Gender roles are an important part of the culture and social structure of every society. Their power to influence behavior derives from their essential quality, appearing to reflect inherent attributes of women and men and from the related tendency to be relatively consensual and for people to be aware of this consensus. Femininity and masculinity are gender roles that are routinely conceptualized with regard to the totality of gender traits or characteristics that one possesses regardless of gender (Bem, 1974). Because gender roles are shared, people correctly believe that others are likely to react more approvingly to behavior that is consistent rather than inconsistent with these roles. Therefore, the most likely route to a smoothly functioning social interaction is to behave consistently with one’s gender role or at least to avoid strongly deviating from it (Wood and Eagly, 2010).
To put it simply, gender is the identification of male or female due to their ability to perform as male or female (reproductive roles). it could also be seen as a range of characteristics pertaining to and differentiating between masculinity and femininity. Gender plays a very significant role in the society. The gender of a person could determine how well they fit in the society as some societies tend to favor the males better than the females as they believe that males are superior to female. This in some societies is a problem as women are trying to fight for their right to be able to do things that the males do.
Sexuality comes from within a person, while gender roles are imposed on a person from childhood, through adolescence until adulthood. Rules, regulations, norms and conventions have been pre-set for both the male and the female for centuries. Women are expected to behave in a certain way which for men, would be absolutely unacceptable and would attract ridicule, and vice-versa. Formed during the socialization phases of a child, gender role issues influence people throughout their lives; conflict can arise when someone does not feel at ease with his or her gender role Parents, being the first teachers and role models that a child encounters, play an important part in imposing the idea of gender roles in their child. They help in shaping their attitudes, behavior and basic skills such as walking, sitting, talking and other gestures.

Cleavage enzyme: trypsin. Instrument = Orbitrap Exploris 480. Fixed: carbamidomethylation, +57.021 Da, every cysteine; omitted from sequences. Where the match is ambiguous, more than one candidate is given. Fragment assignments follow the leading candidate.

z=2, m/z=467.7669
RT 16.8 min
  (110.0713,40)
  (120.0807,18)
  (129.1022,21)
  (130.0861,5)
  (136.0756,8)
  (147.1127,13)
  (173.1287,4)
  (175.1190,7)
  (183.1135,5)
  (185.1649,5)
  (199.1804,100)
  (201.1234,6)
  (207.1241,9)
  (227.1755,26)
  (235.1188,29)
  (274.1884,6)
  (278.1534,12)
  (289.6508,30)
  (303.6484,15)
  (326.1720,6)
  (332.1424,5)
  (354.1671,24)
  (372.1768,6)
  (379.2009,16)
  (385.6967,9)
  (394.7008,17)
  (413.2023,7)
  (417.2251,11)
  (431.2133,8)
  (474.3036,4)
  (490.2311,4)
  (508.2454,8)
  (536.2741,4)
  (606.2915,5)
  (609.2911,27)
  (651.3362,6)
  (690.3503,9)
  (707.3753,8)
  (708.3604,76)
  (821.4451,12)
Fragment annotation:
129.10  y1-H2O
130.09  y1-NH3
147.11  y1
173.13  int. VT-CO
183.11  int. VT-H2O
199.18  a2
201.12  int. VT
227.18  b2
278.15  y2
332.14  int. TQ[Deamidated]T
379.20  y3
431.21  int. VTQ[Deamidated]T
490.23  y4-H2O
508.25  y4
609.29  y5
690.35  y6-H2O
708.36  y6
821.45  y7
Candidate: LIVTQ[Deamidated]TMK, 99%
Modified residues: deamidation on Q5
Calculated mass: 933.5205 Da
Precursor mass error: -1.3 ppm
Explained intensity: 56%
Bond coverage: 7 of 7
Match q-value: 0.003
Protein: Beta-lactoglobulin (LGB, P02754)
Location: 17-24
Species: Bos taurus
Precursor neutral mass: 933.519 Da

Throughout the course of history, society uses gender as an organizational tool to classify humans into two basic categories: male and female. This creates a gender binary with socially constructed norms that design a rigid guide as to how each gender must act and perform in their daily lives. Gender is a social construct and not inherent in our genes. As gender theorist Judith Butler claims, “Gender is the repeated stylization of the body, a set of repeated acts within a highly regulatory frame that congeal over time to produce the appearance of substance.” In other words, society is performing a role of gender every day that gives off an impression of male or female through our own repetitive performance of gender. Gender performance roles create and uphold societal norms, discourse, and the foundation upon which children are being raised in the patriarchy.